The decision of the International Criminal Court’s three-judge ‘pre-trial chamber’ last week confirmed the view that the Hague-based court has succumbed to the dangerous politicisation of international legal institutions. All pretence has been dropped.
Established by the Rome Statute in 1998, and charged with bringing the perpetrators of mass atrocities to justice, the court suffers from an abysmal record. In 2012 it was resoundingly criticised for spending nearly a billion US dollars and taking 10 years to deliver its first judgment and matters have only worsened since then, with an independent expert review culminating in a damning report in 2020. The abandonment of any façade of adhering to the international rule of law must surely now be the final nail in the court’s coffin.
Over a year ago, ICC prosecutor Fatou Bensouda requested confirmation of the court’s territorial jurisdiction with respect to her proposed investigation of Israel and the Palestinians. Given that Israel is not a State Party to the Rome Statute, the prosecutor’s question turned on whether the Palestinian Authority, which purported to join the Rome Statute in 2012, constitutes a state for the purposes of the court’s founding treaty and, if so, the extent of its territory.
This question necessarily involved consideration of the most fundamental principles of public international law, including the legal criteria for statehood. The chamber was warned off wading into the political quagmire of the prosecutor’s approach, which sidestepped the law. Seven ICC member states (the Czech Republic, Austria, Australia, Hungary, Germany, Brazil and Uganda) and numerous experts in international law provided amicus briefs, strenuously objecting to the prosecutor’s claims of jurisdiction.
The jurisdiction of the court can be delegated to it by the states involved in any matter that comes before the court. In accordance with Article 12 of the Rome Statute, this occurs either when the state becomes a party to the treaty, or when it otherwise accepts the jurisdiction of the court in a matter. The state of Israel is neither a signatory to the Rome Statute, nor has it accepted the ICC’s jurisdiction in this matter; there is therefore no delegated jurisdiction for the court to assume. And yet, the decision of the majority determined that jurisdiction exists through a combination of intellectual acrobatics and the wholesale refusal to engage with arguments raised by amici, and even by the chamber’s presiding judge, Péter Kovács, in his detailed and rigorous 163-page Dissent.
Judge Kovács did not hold back in his criticism of the majority’s decision. In his dissent, the Hungarian judge stated, 'I find neither the majority’s approach nor its reasoning appropriate in answering the question before this chamber, and in my view, they have no legal basis in the Rome Statute, and even less so, in public international law.'
The majority swept aside international law concerning statehood, which requires the existence of a permanent population, a defined territory, effective government and the capacity to carry out foreign relations. The lack of care for consistency by the majority is simply extraordinary. Having, for example, stressed the importance of a textual interpretation of the Rome Statute, they proceeded to selectively quote Article 12 in their ‘textual analysis’. This 'surprising' approach to 'wilfully disregard' parts of the text was also called out by the presiding judge.
Perhaps, most astonishingly, the majority stated in clear terms that they would not engage at all with certain legal arguments, including as to the applicability of the 1995 Oslo Accords. By English public law standards, such a refusal to take into account, or engage in any analysis of, fundamental issues would amount to Wednesbury unreasonableness.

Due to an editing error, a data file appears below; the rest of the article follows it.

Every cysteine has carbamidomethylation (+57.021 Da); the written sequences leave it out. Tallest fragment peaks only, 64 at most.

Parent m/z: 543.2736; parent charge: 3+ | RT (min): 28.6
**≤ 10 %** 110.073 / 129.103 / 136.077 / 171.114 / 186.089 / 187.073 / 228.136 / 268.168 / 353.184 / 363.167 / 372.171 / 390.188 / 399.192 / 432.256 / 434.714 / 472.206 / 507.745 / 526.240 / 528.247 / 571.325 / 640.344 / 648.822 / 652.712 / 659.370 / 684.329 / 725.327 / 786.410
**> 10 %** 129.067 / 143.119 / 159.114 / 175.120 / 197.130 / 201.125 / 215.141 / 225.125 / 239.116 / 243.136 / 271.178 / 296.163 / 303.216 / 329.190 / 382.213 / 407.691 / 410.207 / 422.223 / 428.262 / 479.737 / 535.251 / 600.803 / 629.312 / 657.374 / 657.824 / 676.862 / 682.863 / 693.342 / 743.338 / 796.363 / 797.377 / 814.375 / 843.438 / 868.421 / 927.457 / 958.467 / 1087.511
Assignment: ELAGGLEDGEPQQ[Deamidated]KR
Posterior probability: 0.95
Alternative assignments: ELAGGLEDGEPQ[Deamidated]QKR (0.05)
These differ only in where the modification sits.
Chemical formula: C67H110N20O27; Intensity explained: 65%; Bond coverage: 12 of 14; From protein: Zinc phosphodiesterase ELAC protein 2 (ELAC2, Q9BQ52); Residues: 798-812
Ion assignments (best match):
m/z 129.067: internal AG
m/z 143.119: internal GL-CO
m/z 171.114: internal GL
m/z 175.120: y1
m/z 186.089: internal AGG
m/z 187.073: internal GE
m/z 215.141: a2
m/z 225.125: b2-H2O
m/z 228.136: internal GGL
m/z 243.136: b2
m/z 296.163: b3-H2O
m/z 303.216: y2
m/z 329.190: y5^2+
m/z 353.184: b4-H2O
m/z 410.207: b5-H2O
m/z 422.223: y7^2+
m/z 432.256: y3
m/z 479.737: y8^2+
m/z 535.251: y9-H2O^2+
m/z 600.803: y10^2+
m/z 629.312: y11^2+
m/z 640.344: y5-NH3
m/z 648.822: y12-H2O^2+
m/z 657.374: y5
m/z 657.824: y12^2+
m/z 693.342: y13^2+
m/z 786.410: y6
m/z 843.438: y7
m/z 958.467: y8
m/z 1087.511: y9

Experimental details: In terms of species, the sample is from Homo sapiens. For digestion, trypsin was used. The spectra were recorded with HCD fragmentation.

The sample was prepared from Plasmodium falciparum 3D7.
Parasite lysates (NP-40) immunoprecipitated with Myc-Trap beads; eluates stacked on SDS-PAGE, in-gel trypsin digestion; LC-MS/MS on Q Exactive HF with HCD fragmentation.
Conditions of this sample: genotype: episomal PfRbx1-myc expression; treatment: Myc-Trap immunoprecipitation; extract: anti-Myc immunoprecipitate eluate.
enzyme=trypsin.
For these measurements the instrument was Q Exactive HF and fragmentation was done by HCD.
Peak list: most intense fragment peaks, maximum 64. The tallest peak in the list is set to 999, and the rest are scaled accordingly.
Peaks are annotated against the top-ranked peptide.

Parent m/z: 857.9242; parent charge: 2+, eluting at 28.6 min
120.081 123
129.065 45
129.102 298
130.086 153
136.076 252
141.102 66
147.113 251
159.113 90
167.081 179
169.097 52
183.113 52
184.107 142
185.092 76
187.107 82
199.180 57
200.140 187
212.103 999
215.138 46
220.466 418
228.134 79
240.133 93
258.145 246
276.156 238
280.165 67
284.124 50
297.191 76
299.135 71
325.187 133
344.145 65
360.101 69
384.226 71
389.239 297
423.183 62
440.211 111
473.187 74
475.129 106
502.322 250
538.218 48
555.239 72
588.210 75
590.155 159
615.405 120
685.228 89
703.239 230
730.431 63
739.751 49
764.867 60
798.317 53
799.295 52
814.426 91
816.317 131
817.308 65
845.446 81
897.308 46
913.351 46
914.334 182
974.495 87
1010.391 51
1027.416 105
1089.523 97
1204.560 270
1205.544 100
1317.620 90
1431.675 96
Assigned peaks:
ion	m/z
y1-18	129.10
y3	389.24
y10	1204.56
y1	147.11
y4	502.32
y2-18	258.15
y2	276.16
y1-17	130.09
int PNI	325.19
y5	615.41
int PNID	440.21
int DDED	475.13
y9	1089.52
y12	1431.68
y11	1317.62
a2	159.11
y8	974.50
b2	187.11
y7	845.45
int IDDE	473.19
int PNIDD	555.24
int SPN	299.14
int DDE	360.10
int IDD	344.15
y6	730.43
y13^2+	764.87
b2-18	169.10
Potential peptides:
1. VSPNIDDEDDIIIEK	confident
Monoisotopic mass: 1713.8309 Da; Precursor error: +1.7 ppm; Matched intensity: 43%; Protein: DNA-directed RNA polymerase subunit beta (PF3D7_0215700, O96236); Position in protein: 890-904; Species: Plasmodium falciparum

Ultimately, the decision is a political one for three reasons. First, the question of jurisdiction is what separates judicial bodies from political ones, and by sidestepping the absence of proper jurisdiction here, the court has placed itself firmly in the political camp. Second and concurrently, the majority judgment ignores international law and eschews legal analysis which a court would be expected to apply. Third, the decision employs political instruments to justify its approach in order to avoid a legal assessment of the issues; it relies on UN resolutions, policy statements that reflect the interests of the states that voted for them and, crucially, do not have legal force.
The truly damaging impact of this decision on the credibility of the court is not merely rooted in its circular reasoning, or even the politicised timing of the decision. The destructive impact of this decision is that it further devalues international legal institutions and poses a threat to the international rule of law.
For the court to be wielded as a political tool in this fashion also pushes peace backwards, in particular at this moment of rare progress in the Middle East with unprecedented normalisation agreements between Israel and the Arab world. That this enormous stride away from a rules-based global order has been enthusiastically welcomed by Hamas, internationally recognised as a terrorist group, ought to be a sufficient warning.
We are witnessing the weaponisation of international judicial bodies for political gain. It is something which ought to concern all human-rights-protecting democracies around the world. The double standards which start with Israel are unlikely to end with Israel.
Natasha Hausdorff qualified as a solicitor at international firm Skadden and is currently a barrister at Six Pump Court Chambers and a director of UK Lawyers for Israel, which submitted an ‘amicus brief’ on the question of the ICC’s jurisdiction.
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